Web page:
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Computers and computer systems
Computers and processors are ubiquitous in everyday life, and they're not only found in...
Computers and processors are ubiquitous in everyday life, and they're not only found in your PC. This unit introduces the different parts of computer systems and their use of binary code. Using the examples of kitchen scales, a digital camera and a computer artwork the unit, with the help of flowcharts, discusses how computers process data and instructions .
After studying this unit you will:
- know what all the terms highlighted in bold in the text mean;
- know the fundamental hardware components that make up a computer’s hardware and the role of each of these components;
- know the difference between an operating system and an application program, and what each is used for in a computer;
- be able to describe some examples of computers and state the effect that the use of computer technology has had on some common products;
- be able to identify the principal components of a given computer system and draw a diagram after the style of Figures 6 and 12 in this unit to represent the data flows between them.
- Current section: Introduction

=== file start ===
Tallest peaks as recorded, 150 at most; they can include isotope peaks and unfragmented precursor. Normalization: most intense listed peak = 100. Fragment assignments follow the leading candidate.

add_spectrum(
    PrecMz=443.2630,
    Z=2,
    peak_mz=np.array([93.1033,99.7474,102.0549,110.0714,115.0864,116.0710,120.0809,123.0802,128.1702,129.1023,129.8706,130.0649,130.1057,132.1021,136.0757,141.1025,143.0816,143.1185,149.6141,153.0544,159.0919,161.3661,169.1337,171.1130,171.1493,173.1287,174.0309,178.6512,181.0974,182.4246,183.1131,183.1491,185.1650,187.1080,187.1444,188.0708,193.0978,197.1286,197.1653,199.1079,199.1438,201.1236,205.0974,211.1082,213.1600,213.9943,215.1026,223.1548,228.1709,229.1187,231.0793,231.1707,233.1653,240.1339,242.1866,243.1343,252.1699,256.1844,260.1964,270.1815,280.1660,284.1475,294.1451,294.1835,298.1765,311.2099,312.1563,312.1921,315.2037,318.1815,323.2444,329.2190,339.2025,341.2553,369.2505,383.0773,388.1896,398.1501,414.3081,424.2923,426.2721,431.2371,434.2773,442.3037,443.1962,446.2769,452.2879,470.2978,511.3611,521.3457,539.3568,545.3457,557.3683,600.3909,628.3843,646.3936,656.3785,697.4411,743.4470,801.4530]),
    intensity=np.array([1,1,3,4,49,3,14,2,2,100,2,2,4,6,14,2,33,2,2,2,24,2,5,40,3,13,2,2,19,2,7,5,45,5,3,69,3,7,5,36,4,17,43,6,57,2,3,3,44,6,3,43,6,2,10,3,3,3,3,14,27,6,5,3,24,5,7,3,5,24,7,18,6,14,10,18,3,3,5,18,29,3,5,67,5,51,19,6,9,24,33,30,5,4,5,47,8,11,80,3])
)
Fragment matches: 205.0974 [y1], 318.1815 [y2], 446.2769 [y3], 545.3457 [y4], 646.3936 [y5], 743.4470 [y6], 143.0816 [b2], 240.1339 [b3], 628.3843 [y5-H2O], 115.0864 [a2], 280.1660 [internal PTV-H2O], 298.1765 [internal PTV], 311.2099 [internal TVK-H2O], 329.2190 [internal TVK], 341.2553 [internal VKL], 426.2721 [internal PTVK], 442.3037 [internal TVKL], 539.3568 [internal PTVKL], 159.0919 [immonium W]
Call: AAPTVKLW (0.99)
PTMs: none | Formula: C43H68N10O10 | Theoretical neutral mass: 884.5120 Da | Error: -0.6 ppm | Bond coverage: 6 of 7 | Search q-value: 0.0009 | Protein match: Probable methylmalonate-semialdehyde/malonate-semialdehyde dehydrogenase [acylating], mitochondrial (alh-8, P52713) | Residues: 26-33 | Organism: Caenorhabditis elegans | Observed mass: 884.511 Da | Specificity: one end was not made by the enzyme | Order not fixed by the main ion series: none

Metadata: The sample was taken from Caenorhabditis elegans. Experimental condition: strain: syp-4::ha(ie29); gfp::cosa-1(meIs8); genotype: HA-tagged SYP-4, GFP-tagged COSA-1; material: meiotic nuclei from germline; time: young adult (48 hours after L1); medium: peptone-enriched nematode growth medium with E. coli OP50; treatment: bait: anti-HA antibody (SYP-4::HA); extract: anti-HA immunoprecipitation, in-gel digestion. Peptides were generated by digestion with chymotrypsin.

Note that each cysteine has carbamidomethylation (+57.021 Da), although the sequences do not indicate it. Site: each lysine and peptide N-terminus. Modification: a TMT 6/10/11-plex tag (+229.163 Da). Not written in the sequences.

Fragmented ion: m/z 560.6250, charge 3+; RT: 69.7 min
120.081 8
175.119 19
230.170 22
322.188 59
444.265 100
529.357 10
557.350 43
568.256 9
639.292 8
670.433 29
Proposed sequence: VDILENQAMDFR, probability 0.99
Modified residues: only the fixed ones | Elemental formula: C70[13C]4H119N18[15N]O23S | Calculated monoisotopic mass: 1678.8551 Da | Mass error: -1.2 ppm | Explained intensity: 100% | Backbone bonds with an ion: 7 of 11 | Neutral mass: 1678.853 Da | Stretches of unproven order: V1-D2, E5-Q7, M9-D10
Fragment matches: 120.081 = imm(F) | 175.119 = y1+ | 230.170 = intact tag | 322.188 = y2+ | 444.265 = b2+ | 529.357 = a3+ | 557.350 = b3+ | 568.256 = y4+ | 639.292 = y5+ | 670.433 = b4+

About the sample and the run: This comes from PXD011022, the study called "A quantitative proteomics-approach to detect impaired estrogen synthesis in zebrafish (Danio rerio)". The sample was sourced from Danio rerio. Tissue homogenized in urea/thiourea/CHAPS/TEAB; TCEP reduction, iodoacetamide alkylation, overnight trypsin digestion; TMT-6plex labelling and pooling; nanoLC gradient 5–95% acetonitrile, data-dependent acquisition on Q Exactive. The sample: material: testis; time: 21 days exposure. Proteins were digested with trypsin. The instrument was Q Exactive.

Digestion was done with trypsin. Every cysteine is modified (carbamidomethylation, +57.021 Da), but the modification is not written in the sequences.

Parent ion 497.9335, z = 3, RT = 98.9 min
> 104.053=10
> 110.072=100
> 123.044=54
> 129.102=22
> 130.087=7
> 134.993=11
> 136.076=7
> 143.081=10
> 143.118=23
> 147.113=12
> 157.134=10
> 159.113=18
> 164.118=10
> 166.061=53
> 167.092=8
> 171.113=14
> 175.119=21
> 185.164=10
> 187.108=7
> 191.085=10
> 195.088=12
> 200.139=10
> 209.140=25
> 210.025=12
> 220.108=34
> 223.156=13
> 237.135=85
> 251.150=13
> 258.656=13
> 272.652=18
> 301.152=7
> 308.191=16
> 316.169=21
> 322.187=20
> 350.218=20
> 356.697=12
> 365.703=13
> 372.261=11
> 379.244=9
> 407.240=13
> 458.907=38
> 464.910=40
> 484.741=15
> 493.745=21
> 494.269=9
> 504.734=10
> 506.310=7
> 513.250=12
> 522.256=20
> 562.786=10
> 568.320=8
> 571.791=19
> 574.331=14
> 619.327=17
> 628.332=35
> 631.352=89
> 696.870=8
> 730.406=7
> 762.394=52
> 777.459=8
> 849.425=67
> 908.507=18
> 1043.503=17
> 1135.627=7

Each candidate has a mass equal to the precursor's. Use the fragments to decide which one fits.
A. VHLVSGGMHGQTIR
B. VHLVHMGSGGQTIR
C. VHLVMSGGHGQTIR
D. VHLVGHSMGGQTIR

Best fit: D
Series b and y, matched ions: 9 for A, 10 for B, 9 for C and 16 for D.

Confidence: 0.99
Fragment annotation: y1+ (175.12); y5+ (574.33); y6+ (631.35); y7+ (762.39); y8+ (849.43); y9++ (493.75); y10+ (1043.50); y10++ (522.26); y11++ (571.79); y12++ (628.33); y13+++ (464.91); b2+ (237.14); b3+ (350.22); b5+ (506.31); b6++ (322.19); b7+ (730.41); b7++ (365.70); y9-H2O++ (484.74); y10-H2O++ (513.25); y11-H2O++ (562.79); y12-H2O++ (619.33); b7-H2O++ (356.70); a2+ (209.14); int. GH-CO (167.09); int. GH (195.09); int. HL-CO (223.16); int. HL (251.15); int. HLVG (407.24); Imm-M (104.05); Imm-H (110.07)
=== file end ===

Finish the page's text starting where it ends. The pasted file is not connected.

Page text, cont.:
- Learning Outcomes
- 1 Computers and processors: introduction
- 2 Computers and computer systems
- 3 Some facts about processors
- 4 Representing data and instructions inside a computer
- 5 Examples of computers
- 6 A look to the future
- 7 Computer programs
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Computers and computer systems
There is more to computers and processors than simply PCs. In fact computers are ubiquitous in everyday life. This unit challenges how we view computers through the examples of processors in kitchen scales and digital cameras, as well as a work of art that, at heart, is a computer.
This unit is from our archive and is an adapted extract from Computers and processors (T224) which is no longer taught by The Open University. If you want to study formally with us, you may wish to explore other courses we offer in.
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This is an extract from an Open University course which is no longer available to new students. If you found this interesting you could explore more free Computing courses or view the range of currently available OU Computing courses.
Copyright & revisions
Originally published: Thursday, 17th October 2013
- Creative-Commons: The Open University is proud to release this free course under a Creative Commons licence. However, any third-party materials featured within it are used with permission and are not ours to give away. These materials are not subject to the Creative Commons licence. See terms and conditions. Full details can be found in the Acknowledgements section.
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